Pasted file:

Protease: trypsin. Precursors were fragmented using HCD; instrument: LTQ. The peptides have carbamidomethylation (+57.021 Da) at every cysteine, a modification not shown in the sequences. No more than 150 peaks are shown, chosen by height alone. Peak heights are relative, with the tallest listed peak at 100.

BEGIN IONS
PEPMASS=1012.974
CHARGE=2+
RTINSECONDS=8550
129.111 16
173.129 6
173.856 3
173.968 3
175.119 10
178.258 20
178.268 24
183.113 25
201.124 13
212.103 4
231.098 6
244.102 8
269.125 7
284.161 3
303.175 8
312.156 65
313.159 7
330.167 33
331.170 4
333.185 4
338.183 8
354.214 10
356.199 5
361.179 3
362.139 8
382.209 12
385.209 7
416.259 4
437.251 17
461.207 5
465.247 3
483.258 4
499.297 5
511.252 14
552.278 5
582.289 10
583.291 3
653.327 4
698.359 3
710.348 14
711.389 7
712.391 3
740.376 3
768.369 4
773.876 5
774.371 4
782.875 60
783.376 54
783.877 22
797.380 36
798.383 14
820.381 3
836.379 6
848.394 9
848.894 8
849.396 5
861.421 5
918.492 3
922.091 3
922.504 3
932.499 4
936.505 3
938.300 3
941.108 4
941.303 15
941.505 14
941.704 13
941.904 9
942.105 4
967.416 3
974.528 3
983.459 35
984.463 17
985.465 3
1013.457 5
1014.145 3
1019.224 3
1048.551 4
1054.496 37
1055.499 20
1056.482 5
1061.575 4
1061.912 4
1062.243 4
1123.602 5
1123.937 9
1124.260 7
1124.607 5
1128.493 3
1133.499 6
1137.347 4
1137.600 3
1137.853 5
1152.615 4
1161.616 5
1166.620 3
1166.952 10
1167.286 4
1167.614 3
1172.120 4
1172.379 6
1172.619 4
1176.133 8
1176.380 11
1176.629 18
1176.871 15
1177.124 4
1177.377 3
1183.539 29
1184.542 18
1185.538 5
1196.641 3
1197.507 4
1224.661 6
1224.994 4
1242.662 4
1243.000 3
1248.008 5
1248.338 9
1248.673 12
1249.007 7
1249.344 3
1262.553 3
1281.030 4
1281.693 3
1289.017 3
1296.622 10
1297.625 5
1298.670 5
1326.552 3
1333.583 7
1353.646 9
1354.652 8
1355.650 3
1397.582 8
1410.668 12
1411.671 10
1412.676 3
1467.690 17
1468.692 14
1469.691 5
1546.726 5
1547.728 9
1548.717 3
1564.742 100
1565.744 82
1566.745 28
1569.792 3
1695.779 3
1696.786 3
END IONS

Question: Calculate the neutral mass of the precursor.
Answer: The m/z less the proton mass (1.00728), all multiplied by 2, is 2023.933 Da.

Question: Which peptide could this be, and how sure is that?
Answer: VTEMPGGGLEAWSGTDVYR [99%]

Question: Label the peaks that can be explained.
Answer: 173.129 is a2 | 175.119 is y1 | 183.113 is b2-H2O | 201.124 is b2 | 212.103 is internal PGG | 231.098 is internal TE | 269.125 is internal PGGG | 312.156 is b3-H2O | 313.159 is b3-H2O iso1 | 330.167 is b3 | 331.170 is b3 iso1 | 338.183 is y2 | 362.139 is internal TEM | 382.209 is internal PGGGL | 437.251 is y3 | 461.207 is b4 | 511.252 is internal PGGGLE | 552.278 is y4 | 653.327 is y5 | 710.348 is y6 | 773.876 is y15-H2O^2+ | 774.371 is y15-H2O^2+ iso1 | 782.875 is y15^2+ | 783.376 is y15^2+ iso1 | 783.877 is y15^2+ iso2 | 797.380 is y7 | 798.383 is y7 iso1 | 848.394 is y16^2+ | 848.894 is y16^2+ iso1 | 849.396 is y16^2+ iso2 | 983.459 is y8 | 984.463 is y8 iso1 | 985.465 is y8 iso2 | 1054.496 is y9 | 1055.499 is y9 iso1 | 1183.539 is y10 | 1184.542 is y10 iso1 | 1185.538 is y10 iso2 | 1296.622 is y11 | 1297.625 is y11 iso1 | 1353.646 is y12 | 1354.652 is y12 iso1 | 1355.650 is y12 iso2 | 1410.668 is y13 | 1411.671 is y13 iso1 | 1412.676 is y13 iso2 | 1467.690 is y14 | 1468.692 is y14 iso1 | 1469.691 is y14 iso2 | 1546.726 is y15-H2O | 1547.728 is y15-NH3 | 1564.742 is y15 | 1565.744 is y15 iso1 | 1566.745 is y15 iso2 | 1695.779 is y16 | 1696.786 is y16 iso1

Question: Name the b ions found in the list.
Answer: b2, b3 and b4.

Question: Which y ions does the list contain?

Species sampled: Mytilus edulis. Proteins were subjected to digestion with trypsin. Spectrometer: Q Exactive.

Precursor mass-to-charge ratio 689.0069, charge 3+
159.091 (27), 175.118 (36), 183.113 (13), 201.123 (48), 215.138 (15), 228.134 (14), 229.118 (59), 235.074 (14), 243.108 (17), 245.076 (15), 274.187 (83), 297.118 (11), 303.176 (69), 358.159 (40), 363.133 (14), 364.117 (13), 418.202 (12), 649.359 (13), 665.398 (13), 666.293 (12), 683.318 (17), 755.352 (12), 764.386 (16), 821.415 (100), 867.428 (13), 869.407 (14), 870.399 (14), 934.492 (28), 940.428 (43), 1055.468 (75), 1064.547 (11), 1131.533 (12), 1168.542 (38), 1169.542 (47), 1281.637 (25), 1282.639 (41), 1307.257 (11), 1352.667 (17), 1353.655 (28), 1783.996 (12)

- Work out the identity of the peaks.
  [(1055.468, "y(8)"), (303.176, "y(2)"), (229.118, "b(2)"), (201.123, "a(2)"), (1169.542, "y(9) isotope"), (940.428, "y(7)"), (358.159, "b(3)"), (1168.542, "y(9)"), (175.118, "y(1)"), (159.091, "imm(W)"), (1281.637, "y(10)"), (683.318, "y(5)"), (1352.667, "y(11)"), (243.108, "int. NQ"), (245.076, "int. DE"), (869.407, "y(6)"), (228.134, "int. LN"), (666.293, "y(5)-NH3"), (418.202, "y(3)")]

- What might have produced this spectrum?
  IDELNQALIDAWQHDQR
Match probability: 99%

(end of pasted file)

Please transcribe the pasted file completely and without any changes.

Protease: trypsin. Precursors were fragmented using HCD; instrument: LTQ. The peptides have carbamidomethylation (+57.021 Da) at every cysteine, a modification not shown in the sequences. No more than 150 peaks are shown, chosen by height alone. Peak heights are relative, with the tallest listed peak at 100.

BEGIN IONS
PEPMASS=1012.974
CHARGE=2+
RTINSECONDS=8550
129.111 16
173.129 6
173.856 3
173.968 3
175.119 10
178.258 20
178.268 24
183.113 25
201.124 13
212.103 4
231.098 6
244.102 8
269.125 7
284.161 3
303.175 8
312.156 65
313.159 7
330.167 33
331.170 4
333.185 4
338.183 8
354.214 10
356.199 5
361.179 3
362.139 8
382.209 12
385.209 7
416.259 4
437.251 17
461.207 5
465.247 3
483.258 4
499.297 5
511.252 14
552.278 5
582.289 10
583.291 3
653.327 4
698.359 3
710.348 14
711.389 7
712.391 3
740.376 3
768.369 4
773.876 5
774.371 4
782.875 60
783.376 54
783.877 22
797.380 36
798.383 14
820.381 3
836.379 6
848.394 9
848.894 8
849.396 5
861.421 5
918.492 3
922.091 3
922.504 3
932.499 4
936.505 3
938.300 3
941.108 4
941.303 15
941.505 14
941.704 13
941.904 9
942.105 4
967.416 3
974.528 3
983.459 35
984.463 17
985.465 3
1013.457 5
1014.145 3
1019.224 3
1048.551 4
1054.496 37
1055.499 20
1056.482 5
1061.575 4
1061.912 4
1062.243 4
1123.602 5
1123.937 9
1124.260 7
1124.607 5
1128.493 3
1133.499 6
1137.347 4
1137.600 3
1137.853 5
1152.615 4
1161.616 5
1166.620 3
1166.952 10
1167.286 4
1167.614 3
1172.120 4
1172.379 6
1172.619 4
1176.133 8
1176.380 11
1176.629 18
1176.871 15
1177.124 4
1177.377 3
1183.539 29
1184.542 18
1185.538 5
1196.641 3
1197.507 4
1224.661 6
1224.994 4
1242.662 4
1243.000 3
1248.008 5
1248.338 9
1248.673 12
1249.007 7
1249.344 3
1262.553 3
1281.030 4
1281.693 3
1289.017 3
1296.622 10
1297.625 5
1298.670 5
1326.552 3
1333.583 7
1353.646 9
1354.652 8
1355.650 3
1397.582 8
1410.668 12
1411.671 10
1412.676 3
1467.690 17
1468.692 14
1469.691 5
1546.726 5
1547.728 9
1548.717 3
1564.742 100
1565.744 82
1566.745 28
1569.792 3
1695.779 3
1696.786 3
END IONS

Question: Calculate the neutral mass of the precursor.
Answer: The m/z less the proton mass (1.00728), all multiplied by 2, is 2023.933 Da.

Question: Which peptide could this be, and how sure is that?
Answer: VTEMPGGGLEAWSGTDVYR [99%]

Question: Label the peaks that can be explained.
Answer: 173.129 is a2 | 175.119 is y1 | 183.113 is b2-H2O | 201.124 is b2 | 212.103 is internal PGG | 231.098 is internal TE | 269.125 is internal PGGG | 312.156 is b3-H2O | 313.159 is b3-H2O iso1 | 330.167 is b3 | 331.170 is b3 iso1 | 338.183 is y2 | 362.139 is internal TEM | 382.209 is internal PGGGL | 437.251 is y3 | 461.207 is b4 | 511.252 is internal PGGGLE | 552.278 is y4 | 653.327 is y5 | 710.348 is y6 | 773.876 is y15-H2O^2+ | 774.371 is y15-H2O^2+ iso1 | 782.875 is y15^2+ | 783.376 is y15^2+ iso1 | 783.877 is y15^2+ iso2 | 797.380 is y7 | 798.383 is y7 iso1 | 848.394 is y16^2+ | 848.894 is y16^2+ iso1 | 849.396 is y16^2+ iso2 | 983.459 is y8 | 984.463 is y8 iso1 | 985.465 is y8 iso2 | 1054.496 is y9 | 1055.499 is y9 iso1 | 1183.539 is y10 | 1184.542 is y10 iso1 | 1185.538 is y10 iso2 | 1296.622 is y11 | 1297.625 is y11 iso1 | 1353.646 is y12 | 1354.652 is y12 iso1 | 1355.650 is y12 iso2 | 1410.668 is y13 | 1411.671 is y13 iso1 | 1412.676 is y13 iso2 | 1467.690 is y14 | 1468.692 is y14 iso1 | 1469.691 is y14 iso2 | 1546.726 is y15-H2O | 1547.728 is y15-NH3 | 1564.742 is y15 | 1565.744 is y15 iso1 | 1566.745 is y15 iso2 | 1695.779 is y16 | 1696.786 is y16 iso1

Question: Name the b ions found in the list.
Answer: b2, b3 and b4.

Question: Which y ions does the list contain?

Species sampled: Mytilus edulis. Proteins were subjected to digestion with trypsin. Spectrometer: Q Exactive.

Precursor mass-to-charge ratio 689.0069, charge 3+
159.091 (27), 175.118 (36), 183.113 (13), 201.123 (48), 215.138 (15), 228.134 (14), 229.118 (59), 235.074 (14), 243.108 (17), 245.076 (15), 274.187 (83), 297.118 (11), 303.176 (69), 358.159 (40), 363.133 (14), 364.117 (13), 418.202 (12), 649.359 (13), 665.398 (13), 666.293 (12), 683.318 (17), 755.352 (12), 764.386 (16), 821.415 (100), 867.428 (13), 869.407 (14), 870.399 (14), 934.492 (28), 940.428 (43), 1055.468 (75), 1064.547 (11), 1131.533 (12), 1168.542 (38), 1169.542 (47), 1281.637 (25), 1282.639 (41), 1307.257 (11), 1352.667 (17), 1353.655 (28), 1783.996 (12)

- Work out the identity of the peaks.
  [(1055.468, "y(8)"), (303.176, "y(2)"), (229.118, "b(2)"), (201.123, "a(2)"), (1169.542, "y(9) isotope"), (940.428, "y(7)"), (358.159, "b(3)"), (1168.542, "y(9)"), (175.118, "y(1)"), (159.091, "imm(W)"), (1281.637, "y(10)"), (683.318, "y(5)"), (1352.667, "y(11)"), (243.108, "int. NQ"), (245.076, "int. DE"), (869.407, "y(6)"), (228.134, "int. LN"), (666.293, "y(5)-NH3"), (418.202, "y(3)")]

- What might have produced this spectrum?
  IDELNQALIDAWQHDQR
Match probability: 99%